Visit Maine Aroostook County for camping, hiking, cabins and the outdoors
Aroostook: Rugged, pristine place of beauty and self-reliance
Located at the northernmost tip of Maine, adjacent to the Canadian provinces of Quebec and New Brunswick, Aroostook County is a place of wild beauty. It is the home to 2,000 bodies of water, including those of the Allagash Wilderness Waterway, a 92-mile-long ribbon of lakes, ponds, rivers, and streams that attracts people eager to canoe and kayak through rugged forests. “The County,” as Aroostook is known to Mainers, also is home to the 600-acre Aroostook State Park, encompassing Echo Lake and Quaggy Jo Mountain. The entire region is an Eden for people who want to hunt, fish, hike, paddle, cross-country ski, or snowmobile, and who are willing to arrive well-equipped; there’s no grocery store around the corner.
The county seat is the town of Houlton; the county’s largest town is Presque Isle. Presque Isle is home of the northernmost campus of the University of Maine. This campus also is the location of the sun in the world’s largest model of the solar system, extending 40 miles from Presque Isle down Route 1 to Houlton. This University of Maine campus also has the Northern Maine Museum of Science, which has more natural science exhibits on more diverse topics than you can probably imagine (examples: meteorology; fossil fish; geological time; crystals; climate; Northern lights; Greek letters and mathematical symbols; infinity mirrors).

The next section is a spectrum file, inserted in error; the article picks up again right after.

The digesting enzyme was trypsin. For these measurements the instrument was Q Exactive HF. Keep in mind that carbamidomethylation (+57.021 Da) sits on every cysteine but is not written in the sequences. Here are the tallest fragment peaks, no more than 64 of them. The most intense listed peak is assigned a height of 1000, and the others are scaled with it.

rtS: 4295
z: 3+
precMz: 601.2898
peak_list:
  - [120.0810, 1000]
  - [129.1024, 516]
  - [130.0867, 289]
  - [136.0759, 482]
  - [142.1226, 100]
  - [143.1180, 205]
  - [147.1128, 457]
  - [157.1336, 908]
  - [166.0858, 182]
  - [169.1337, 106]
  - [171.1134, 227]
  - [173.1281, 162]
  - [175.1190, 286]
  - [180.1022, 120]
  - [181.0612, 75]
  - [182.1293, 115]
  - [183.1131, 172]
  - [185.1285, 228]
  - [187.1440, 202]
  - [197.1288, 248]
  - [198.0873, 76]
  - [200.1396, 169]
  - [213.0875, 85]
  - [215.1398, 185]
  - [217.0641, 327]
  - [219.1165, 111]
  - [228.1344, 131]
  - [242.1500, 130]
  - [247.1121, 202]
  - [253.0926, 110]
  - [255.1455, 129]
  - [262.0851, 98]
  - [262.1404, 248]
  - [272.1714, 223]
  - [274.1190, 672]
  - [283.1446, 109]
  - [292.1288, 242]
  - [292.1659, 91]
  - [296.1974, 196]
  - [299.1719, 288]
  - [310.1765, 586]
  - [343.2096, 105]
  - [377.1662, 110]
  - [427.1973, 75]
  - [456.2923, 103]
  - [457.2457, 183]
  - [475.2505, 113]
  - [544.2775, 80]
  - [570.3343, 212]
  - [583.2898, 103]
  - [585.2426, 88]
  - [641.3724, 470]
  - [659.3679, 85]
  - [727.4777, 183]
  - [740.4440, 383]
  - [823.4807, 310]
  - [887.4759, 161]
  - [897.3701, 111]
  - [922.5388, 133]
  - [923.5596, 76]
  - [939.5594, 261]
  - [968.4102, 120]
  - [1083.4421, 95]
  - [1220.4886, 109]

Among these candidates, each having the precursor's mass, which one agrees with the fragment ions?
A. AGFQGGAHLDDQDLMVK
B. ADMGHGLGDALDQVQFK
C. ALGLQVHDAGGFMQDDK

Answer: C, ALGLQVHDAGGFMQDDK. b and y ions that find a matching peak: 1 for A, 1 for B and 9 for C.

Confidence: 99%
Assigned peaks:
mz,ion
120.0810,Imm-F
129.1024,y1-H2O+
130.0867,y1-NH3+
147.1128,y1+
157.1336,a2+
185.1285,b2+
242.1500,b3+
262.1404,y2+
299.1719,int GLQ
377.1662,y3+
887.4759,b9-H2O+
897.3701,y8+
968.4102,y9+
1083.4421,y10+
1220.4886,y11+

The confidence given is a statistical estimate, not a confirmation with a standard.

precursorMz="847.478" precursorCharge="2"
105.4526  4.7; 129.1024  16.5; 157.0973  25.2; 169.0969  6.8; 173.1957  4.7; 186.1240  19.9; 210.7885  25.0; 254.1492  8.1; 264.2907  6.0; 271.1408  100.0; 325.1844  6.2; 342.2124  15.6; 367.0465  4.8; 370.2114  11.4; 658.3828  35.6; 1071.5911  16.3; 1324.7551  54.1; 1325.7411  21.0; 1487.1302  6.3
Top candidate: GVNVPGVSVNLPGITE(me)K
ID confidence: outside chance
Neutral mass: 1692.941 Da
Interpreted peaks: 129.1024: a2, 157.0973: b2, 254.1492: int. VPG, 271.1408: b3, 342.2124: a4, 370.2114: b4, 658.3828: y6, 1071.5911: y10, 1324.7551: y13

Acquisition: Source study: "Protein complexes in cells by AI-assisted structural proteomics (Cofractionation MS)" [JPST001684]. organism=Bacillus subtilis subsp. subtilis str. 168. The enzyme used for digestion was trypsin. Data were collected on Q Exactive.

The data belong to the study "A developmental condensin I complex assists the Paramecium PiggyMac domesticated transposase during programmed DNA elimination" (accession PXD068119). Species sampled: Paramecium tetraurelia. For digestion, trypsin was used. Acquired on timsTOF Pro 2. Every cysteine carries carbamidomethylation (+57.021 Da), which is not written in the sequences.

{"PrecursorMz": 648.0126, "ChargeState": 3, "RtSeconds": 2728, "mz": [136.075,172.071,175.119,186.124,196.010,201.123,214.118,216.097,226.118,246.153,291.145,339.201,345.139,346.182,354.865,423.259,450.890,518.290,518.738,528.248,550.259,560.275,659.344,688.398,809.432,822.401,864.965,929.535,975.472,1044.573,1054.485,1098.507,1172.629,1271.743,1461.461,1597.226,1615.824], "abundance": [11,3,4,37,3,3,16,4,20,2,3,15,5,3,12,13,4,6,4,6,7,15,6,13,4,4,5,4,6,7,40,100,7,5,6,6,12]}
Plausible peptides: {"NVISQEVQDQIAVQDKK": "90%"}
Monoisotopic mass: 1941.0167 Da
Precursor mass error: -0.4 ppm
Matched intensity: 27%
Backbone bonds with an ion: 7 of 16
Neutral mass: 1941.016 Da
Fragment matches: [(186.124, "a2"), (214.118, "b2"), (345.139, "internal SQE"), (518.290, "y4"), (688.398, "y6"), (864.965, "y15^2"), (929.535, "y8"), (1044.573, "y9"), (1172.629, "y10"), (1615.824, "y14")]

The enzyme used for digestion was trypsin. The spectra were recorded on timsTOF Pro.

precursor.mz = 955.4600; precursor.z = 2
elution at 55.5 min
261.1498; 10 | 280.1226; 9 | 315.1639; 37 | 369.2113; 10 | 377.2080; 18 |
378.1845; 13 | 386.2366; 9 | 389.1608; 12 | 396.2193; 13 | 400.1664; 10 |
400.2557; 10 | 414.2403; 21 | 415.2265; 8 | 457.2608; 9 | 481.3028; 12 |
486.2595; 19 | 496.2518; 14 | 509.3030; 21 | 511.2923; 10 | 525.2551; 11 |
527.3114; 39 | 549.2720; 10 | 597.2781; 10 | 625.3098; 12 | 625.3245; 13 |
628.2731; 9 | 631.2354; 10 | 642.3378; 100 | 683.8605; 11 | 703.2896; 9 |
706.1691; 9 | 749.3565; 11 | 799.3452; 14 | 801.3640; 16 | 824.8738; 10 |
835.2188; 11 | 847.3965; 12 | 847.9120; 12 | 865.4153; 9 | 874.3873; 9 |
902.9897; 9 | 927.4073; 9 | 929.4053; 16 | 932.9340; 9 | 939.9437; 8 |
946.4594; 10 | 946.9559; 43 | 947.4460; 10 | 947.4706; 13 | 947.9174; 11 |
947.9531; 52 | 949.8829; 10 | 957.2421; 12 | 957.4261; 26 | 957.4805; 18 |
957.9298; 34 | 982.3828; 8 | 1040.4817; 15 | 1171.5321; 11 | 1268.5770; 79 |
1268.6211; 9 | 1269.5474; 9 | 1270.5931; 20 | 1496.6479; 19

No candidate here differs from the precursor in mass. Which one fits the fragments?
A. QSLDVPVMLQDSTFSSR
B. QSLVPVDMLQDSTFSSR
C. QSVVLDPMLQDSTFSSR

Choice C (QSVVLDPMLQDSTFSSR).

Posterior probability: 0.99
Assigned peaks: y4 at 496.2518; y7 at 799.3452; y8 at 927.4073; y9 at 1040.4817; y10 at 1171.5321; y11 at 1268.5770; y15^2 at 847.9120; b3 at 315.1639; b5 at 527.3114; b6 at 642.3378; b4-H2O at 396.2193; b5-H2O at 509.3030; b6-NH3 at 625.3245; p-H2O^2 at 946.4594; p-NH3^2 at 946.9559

Another interesting community is Madawaska, settled by French Acadians in 1785 after they were forced to flee Nova Scotia and Prince Edward Island because they would not pledge allegiance to the British. Most of Madawaska’s residents are of Acadian descent, and French is still spoken here — with a little Quebecois and English thrown into the mix, creating a unique blend of languages is known as Valley French. Madawaska also is the location of the International Snowmobilers Festival.